Some solar generators have the ability to expand the battery capacity. Usually, this is done by connecting an additional lead-acid battery, or in the case of the Point Zero Titan, the expandable battery stacks underneath the existing battery with no extra cables required. Unfortunately, the Sungzu 1000 has no expandability option, but to be fair most generators this size don’t either.
A life cycle is when the battery goes from 100% to 0 % and back to 100%. As great as Lithium batteries are, like all batteries they have a shelf life. That shelf life is determined by how many life cycles it goes through. It’s harder on a battery to get completely depleted, so running it to 0% shortens that shelf life.
The Sungzu 1000 is rated for 800 life cycles according to their website, which is more than the 500 cycles of the Jackery 1000. Most of the time I don’t run my batteries to 0%. If I was running my battery to 50% and recharging every single day, that means I could go 1600 days before the battery starts to deplete. That doesn’t mean the battery is toast, just that it loses some capacity, usually down to 80%. So instead of a 1,010Wh battery, it would be more like an 800Wh battery. Still usable.
Number of plugin ports
The Sungzu 1000 is limited in plugin ports. It has 2 110/120V wall outlet plugs, 4 USB A plugs, and 2 12V/8A ports. It does not have a 12V cigarette port, or a 30-amp style RV plug. 2 110/120V wall outlets is decent for a unit this size. I think they need to add a 12V cigarette port and some USB C plugs at a minimum to keep up with the competition, like the Jackery 1000.
One of the things I don’t like is the solar input port. They went with a proprietary plug instead of say an Anderson plug that a lot of companies use. I would like to see them use more standard plugs in the future.
The inverter is the engine of the solar generator and determines what kind of equipment can be run. Its job is to convert Direct Current (DC) from the sun into Alternating Current (AC). That is what most electrical appliances run on. A good inverter is a Pure Sine Wave inverter, which without getting into the weeds just means that all appliances will run on it. Cheaper companies use Modified Sine wave, which I would strongly advise to stay away from.
The Sungzu 1000 uses a 1000W continuous Pure Sine Wave inverter with a 2000W surge capacity. I like it when the inverter size is matched to the battery. The 1000W inverter can continuously pull 1000W from the 1010Wh battery until the battery is empty. I tested this myself in my video review of it. It doesn’t sound like a big deal, but a lot of solar generators won’t pull the full amount when the battery gets down around 20%. The fact that the Sugnzu 1000 can pull 1000W all the way to empty is a big deal.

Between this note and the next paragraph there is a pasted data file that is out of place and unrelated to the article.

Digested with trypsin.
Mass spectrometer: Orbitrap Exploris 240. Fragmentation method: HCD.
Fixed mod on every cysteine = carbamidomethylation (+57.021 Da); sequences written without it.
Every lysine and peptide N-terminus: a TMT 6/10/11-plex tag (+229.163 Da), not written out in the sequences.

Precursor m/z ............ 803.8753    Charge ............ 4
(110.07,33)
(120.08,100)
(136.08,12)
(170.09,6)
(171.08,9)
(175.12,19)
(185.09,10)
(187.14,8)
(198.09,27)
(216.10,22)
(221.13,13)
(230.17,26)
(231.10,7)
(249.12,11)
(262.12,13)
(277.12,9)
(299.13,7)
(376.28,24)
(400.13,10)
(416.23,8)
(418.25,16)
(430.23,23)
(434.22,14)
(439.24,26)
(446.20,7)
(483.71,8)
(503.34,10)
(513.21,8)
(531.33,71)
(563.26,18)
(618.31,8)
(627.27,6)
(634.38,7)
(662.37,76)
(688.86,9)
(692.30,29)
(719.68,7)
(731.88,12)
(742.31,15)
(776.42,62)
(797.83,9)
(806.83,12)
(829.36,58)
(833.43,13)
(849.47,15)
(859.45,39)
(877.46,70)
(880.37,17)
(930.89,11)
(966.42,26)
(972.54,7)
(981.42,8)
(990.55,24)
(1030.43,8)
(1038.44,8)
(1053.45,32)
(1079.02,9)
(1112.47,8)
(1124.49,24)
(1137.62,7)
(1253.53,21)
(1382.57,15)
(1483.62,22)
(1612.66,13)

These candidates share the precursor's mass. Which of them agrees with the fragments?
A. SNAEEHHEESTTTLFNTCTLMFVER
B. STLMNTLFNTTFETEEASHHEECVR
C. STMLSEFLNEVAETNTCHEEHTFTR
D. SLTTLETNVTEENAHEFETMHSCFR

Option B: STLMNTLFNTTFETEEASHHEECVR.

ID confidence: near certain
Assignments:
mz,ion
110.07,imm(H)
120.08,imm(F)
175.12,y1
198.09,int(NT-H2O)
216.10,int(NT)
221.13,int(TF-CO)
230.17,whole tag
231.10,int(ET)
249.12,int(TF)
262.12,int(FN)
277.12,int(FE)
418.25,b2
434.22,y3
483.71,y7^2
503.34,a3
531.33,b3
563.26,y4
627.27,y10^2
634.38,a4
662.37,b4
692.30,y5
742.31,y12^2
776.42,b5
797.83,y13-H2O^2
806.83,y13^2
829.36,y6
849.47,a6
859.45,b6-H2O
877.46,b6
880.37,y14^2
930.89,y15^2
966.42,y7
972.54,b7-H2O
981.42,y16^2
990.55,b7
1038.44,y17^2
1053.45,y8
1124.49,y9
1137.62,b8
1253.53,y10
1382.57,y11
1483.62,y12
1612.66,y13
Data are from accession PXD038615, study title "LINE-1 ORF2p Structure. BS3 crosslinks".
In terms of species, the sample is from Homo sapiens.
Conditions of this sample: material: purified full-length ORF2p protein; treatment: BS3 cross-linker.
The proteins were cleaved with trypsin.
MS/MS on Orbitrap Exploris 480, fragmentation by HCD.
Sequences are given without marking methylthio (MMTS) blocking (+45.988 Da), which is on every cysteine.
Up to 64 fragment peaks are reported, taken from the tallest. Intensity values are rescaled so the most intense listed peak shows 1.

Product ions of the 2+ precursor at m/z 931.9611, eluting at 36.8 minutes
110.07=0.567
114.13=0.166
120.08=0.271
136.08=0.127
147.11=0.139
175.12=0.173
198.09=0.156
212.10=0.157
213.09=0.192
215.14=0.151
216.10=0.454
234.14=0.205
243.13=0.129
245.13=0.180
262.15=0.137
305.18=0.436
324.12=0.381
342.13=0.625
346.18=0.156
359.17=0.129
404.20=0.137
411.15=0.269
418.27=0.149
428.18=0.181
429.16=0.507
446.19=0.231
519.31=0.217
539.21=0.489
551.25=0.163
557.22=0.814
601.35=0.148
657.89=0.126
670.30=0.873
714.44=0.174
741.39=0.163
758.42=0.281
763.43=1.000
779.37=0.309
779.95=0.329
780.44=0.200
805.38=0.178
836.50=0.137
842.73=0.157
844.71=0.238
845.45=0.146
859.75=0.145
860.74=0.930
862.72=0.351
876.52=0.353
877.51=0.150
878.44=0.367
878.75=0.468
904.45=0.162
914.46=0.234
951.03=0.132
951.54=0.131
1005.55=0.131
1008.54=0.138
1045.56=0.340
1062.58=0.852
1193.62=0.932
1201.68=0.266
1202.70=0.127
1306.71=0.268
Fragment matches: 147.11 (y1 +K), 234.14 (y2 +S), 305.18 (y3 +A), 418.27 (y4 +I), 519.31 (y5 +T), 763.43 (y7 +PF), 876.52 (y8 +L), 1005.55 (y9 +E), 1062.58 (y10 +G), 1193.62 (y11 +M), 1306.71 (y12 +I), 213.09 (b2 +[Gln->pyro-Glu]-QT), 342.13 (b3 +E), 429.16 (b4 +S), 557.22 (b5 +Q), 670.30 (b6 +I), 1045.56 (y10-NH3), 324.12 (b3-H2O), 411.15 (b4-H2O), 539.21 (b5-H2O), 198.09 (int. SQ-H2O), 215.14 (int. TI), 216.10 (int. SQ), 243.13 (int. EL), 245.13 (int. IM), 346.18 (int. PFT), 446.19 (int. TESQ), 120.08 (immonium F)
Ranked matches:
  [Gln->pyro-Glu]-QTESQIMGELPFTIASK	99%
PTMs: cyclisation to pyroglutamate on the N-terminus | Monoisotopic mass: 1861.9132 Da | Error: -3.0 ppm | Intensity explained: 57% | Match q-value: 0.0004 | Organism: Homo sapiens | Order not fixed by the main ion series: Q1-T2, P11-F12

It has a 2000W surge capacity. Most solar generators have a surge capacity double that of the continuous capacity. This is just for getting appliances started. A lot of appliances take more energy to start and less to stay running.
Car Charging Capability
This is probably one of the bigger disappointments about the Sungzu 1000. It has no car charging capability. The size of the Sungzu 1000 makes it a really good option for road trips, RVing, VanLife, etc., and not being able to charge while driving is a big frustration. I hope the company pays attention to its customers and incorporates this into their next models.
Customer Support and Warranty
The Sungzu 1000 is warrantied for one year. Because the company is based in China, getting products taken care of if something is wrong might be expensive. I’m not sure if they pay shipping both ways, but even if they do, it is still going to take a long time. These can be bought
Performance wise the Sungzu 1000 is impressive. It has a good battery and strong inverter. It could use a few more features to really compete, but what puts it ahead of the others is its price point. They only cost $750, compared to the Jackery 1000 that comes in at $1000 and the Patriot 1800 that is at an astounding $2500. If you are looking to get into a solidly built solar generator at a great price point, and don’t need car charging capability, the Sungzu 1000 might be the one for you.